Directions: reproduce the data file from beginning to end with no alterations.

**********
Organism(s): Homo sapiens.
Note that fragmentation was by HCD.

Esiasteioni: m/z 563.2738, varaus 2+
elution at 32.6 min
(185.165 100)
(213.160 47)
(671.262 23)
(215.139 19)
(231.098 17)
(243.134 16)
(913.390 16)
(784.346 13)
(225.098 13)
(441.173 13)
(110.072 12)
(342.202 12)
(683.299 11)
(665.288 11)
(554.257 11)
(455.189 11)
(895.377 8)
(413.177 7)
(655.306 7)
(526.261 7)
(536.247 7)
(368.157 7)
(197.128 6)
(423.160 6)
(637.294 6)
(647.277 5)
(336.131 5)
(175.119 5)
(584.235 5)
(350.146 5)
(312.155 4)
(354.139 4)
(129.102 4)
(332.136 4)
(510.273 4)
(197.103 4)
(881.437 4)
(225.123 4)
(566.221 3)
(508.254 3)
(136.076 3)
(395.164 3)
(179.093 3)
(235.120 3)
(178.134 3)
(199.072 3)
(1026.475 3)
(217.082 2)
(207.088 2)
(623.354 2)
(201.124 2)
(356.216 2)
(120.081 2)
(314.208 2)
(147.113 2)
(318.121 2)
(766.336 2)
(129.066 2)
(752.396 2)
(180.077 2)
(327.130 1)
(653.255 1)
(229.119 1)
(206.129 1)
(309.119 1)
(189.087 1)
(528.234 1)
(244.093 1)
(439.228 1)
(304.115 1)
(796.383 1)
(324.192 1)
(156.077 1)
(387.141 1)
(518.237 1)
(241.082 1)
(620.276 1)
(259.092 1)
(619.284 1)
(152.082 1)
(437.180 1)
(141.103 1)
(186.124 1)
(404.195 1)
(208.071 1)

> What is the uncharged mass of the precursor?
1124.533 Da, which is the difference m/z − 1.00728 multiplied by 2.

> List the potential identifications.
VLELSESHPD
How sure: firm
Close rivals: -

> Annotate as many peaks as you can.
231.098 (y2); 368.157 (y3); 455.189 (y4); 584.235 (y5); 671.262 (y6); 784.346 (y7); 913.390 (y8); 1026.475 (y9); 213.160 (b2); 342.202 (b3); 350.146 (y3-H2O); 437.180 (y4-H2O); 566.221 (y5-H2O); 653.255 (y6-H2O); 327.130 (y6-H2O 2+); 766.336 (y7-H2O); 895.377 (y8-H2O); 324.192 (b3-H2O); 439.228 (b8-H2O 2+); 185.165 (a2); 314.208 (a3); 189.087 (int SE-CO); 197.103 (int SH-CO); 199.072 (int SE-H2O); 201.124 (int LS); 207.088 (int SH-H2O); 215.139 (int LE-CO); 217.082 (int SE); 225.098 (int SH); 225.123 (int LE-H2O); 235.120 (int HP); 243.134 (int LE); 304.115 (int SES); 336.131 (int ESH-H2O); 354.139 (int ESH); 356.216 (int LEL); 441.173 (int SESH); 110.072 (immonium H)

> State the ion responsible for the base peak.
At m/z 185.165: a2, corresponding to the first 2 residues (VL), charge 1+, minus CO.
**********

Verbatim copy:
Organism(s): Homo sapiens.
Note that fragmentation was by HCD.

Esiasteioni: m/z 563.2738, varaus 2+
elution at 32.6 min
(185.165 100)
(213.160 47)
(671.262 23)
(215.139 19)
(231.098 17)
(243.134 16)
(913.390 16)
(784.346 13)
(225.098 13)
(441.173 13)
(110.072 12)
(342.202 12)
(683.299 11)
(665.288 11)
(554.257 11)
(455.189 11)
(895.377 8)
(413.177 7)
(655.306 7)
(526.261 7)
(536.247 7)
(368.157 7)
(197.128 6)
(423.160 6)
(637.294 6)
(647.277 5)
(336.131 5)
(175.119 5)
(584.235 5)
(350.146 5)
(312.155 4)
(354.139 4)
(129.102 4)
(332.136 4)
(510.273 4)
(197.103 4)
(881.437 4)
(225.123 4)
(566.221 3)
(508.254 3)
(136.076 3)
(395.164 3)
(179.093 3)
(235.120 3)
(178.134 3)
(199.072 3)
(1026.475 3)
(217.082 2)
(207.088 2)
(623.354 2)
(201.124 2)
(356.216 2)
(120.081 2)
(314.208 2)
(147.113 2)
(318.121 2)
(766.336 2)
(129.066 2)
(752.396 2)
(180.077 2)
(327.130 1)
(653.255 1)
(229.119 1)
(206.129 1)
(309.119 1)
(189.087 1)
(528.234 1)
(244.093 1)
(439.228 1)
(304.115 1)
(796.383 1)
(324.192 1)
(156.077 1)
(387.141 1)
(518.237 1)
(241.082 1)
(620.276 1)
(259.092 1)
(619.284 1)
(152.082 1)
(437.180 1)
(141.103 1)
(186.124 1)
(404.195 1)
(208.071 1)

> What is the uncharged mass of the precursor?
1124.533 Da, which is the difference m/z − 1.00728 multiplied by 2.

> List the potential identifications.
VLELSESHPD
How sure: firm
Close rivals: -

> Annotate as many peaks as you can.
231.098 (y2); 368.157 (y3); 455.189 (y4); 584.235 (y5); 671.262 (y6); 784.346 (y7); 913.390 (y8); 1026.475 (y9); 213.160 (b2); 342.202 (b3); 350.146 (y3-H2O); 437.180 (y4-H2O); 566.221 (y5-H2O); 653.255 (y6-H2O); 327.130 (y6-H2O 2+); 766.336 (y7-H2O); 895.377 (y8-H2O); 324.192 (b3-H2O); 439.228 (b8-H2O 2+); 185.165 (a2); 314.208 (a3); 189.087 (int SE-CO); 197.103 (int SH-CO); 199.072 (int SE-H2O); 201.124 (int LS); 207.088 (int SH-H2O); 215.139 (int LE-CO); 217.082 (int SE); 225.098 (int SH); 225.123 (int LE-H2O); 235.120 (int HP); 243.134 (int LE); 304.115 (int SES); 336.131 (int ESH-H2O); 354.139 (int ESH); 356.216 (int LEL); 441.173 (int SESH); 110.072 (immonium H)

> State the ion responsible for the base peak.
At m/z 185.165: a2, corresponding to the first 2 residues (VL), charge 1+, minus CO.